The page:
“If you worry, you suffer twice.” – Newt Scamander
You don’t have to solve every problem or feel every feeling right now…A delay may be good for your mental health. If you struggle with worrying, you may benefit from a worry schedule. You need time to process and to hit reset each day so you aren’t stuck ruminating.
It’s important to note, however, that worrying is a totally normal and human thing to do.
When you worry, you may think that it is a productive use of time. You may think that worrying prevents you from suffering the future. But in reality, you lose more control.
Worrying is not something that can just be turned off with a switch, but it can be managed. With the right tools, such as a worry schedule, you can gain control. When you gain control, you find peace.
Worry is in part, catastrophizing. According to Healthline, “Catastrophizing is when someone assumes that the worst will happen.” That’s like thinking Murphy’s Law – everything that could go wrong will go wrong – applies to you. You’re not alone in thinking this though. Most have a negativity bias where they perceive negative things more than positive. In fact, they discount the positive altogether along with other cognitive distortions.
So, how do you address these worries? There is cognitive behavioral therapy, where you replace an irrational thought with one more grounded in rationality. You can analyze your thoughts. You can challenge them. There’s even a great app for that, CBT Thought Diary. In this app, you record your feelings, analyze your thoughts and select a cognitive distortion your thoughts may fall under. All of these are great ways to handle a worry.
But sometimes, you just need a break. That’s where a worry schedule comes in. A worry schedule isn’t about silencing your thoughts or repressing them. Rather it is allowing them to take place at a certain time of day so that you are able to focus during the rest.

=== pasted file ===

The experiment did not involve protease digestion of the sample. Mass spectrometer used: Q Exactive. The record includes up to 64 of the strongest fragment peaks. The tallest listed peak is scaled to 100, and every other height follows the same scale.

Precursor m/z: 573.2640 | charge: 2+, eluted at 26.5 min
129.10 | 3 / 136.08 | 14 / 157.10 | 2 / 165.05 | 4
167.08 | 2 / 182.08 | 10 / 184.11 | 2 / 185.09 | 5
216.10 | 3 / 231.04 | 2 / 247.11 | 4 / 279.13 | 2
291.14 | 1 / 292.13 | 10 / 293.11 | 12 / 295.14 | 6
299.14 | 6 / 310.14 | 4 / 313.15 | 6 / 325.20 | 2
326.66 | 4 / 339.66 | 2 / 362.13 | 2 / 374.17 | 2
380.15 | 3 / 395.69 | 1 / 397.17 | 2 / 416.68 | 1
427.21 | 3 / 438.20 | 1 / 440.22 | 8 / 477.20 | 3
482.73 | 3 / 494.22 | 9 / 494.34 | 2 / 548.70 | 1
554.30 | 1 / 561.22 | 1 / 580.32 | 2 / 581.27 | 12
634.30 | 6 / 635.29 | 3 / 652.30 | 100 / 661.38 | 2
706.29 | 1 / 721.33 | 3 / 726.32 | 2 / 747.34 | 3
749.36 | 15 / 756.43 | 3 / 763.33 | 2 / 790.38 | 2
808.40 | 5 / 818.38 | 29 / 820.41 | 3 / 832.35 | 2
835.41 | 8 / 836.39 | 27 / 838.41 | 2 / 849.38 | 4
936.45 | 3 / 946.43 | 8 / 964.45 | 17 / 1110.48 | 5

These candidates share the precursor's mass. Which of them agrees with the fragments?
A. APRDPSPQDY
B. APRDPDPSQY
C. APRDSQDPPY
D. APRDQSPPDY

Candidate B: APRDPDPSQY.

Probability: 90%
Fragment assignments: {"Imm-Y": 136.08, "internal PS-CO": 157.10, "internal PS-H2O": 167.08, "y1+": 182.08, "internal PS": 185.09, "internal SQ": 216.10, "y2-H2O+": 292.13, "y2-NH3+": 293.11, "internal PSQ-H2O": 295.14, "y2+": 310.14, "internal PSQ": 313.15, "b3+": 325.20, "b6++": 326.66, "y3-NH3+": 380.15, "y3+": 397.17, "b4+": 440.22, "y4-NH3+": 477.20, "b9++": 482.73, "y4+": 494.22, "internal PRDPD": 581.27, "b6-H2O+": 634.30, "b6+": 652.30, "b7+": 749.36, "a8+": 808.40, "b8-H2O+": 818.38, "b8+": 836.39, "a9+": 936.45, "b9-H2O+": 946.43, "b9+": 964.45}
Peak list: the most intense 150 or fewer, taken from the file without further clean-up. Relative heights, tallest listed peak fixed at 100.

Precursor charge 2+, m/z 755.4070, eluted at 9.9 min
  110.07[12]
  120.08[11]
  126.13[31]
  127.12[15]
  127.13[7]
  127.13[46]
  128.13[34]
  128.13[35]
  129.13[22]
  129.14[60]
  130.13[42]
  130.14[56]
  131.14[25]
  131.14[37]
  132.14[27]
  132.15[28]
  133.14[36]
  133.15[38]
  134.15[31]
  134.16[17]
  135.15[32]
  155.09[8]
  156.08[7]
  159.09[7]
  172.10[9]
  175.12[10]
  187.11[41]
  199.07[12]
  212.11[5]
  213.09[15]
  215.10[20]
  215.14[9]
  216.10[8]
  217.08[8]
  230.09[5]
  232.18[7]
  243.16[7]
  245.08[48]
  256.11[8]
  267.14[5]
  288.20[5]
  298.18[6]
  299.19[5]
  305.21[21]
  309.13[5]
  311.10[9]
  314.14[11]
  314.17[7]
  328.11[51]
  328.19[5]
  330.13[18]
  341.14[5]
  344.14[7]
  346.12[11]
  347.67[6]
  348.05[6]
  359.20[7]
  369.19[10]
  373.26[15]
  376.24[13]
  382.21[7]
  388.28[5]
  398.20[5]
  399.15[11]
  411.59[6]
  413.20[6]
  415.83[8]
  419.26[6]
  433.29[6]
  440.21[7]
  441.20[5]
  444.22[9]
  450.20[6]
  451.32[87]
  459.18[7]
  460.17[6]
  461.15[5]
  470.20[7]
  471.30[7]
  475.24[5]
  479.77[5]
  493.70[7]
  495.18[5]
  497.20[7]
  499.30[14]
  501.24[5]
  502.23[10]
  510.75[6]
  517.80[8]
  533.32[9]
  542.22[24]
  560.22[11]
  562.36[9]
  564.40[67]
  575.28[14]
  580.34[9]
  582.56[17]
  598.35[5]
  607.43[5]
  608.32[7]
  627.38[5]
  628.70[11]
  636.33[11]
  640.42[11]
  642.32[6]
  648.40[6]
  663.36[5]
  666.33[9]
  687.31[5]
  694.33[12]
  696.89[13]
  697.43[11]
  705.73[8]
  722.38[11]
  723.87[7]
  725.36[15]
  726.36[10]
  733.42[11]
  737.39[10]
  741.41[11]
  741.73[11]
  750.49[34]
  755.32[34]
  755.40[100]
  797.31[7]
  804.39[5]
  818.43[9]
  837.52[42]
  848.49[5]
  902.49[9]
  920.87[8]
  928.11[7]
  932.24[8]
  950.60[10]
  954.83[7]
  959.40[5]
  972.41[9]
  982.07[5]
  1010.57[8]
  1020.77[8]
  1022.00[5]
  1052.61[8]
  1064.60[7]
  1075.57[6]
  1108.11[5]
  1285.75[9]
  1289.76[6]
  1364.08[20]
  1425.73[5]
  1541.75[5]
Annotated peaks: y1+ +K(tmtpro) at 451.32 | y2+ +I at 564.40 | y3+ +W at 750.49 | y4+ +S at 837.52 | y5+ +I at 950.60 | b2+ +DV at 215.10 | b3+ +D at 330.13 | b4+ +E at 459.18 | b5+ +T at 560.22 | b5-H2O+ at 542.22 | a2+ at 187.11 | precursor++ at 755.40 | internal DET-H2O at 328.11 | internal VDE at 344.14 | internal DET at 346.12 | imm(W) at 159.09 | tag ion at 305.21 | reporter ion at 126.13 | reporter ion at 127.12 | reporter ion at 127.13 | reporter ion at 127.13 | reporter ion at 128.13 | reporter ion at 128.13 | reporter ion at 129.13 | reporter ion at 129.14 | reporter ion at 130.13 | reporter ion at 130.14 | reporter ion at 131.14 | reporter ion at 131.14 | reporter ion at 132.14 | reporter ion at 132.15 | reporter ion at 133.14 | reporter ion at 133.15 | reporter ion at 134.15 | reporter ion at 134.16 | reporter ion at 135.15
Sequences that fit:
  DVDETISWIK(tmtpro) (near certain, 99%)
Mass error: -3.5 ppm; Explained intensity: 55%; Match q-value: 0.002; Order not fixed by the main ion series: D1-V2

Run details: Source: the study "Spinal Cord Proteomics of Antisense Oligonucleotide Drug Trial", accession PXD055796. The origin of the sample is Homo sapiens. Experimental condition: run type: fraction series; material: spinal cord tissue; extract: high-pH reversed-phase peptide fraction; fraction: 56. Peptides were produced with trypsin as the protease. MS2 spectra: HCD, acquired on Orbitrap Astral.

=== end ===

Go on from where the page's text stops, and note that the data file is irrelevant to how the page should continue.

If you want to adopt a worry schedule, there are three steps to follow: Worry awareness is when you become aware of what you’re worrying about. Worry delay is when you schedule a time to focus on those issues in the future. Worry time is the time you use to worry.
A “worry window” is to stop you from using all your time worrying, to make the time you do worry purposeful. It allows you to take control of worrying by giving it a scheduled outlet. Over time, you will worry less and find more peace with better problem-solving skills.
How much time should you set aside to worry? Healthy Psych suggests to try a worry time at the start and end of your day, between 15-30 minutes then have an end of week reflection on any patterns. Either just sit with your thoughts or write them out. A first step is journaling everything you are worried about in the scheduled time. However you do it is up to you! Scheduling worry time will lead to better solutions, too.
The key is to use your time when worrying to just let it all out. Release. Unpack. Let go. Feel. Express. Find an outlet. When you have that time to yourself, it’s also radical self-care. You are giving compassionate attention to yourself so that you can not only survive but thrive. This helps you to stop beating yourself up for feeling. When you allow yourself to feel, you heal.
If you find yourself still struggling to be in the moment when you delay your worrying, ground yourself with your senses. Name things you can see, hear, taste, touch and smell until you are fully in the present. This helps worry not to spiral into anxiety, panic or depression. If you can choose this moment and worry another time, you actually lessen your worrying overall. That’s because the urgency disappears. The need to have all the answers disappears. And the negative thought pattern disappears.
What you have left is clarity. Clarity to reevaluate what matters most to you and prioritize. Having a worry schedule will not only help aid your mental health in feelings of depletion, but also your physical symptoms caused by stress such as high blood pressure, insomnia, low energy and more. When you are balanced, you can do more. By having a worry schedule you can have your life back.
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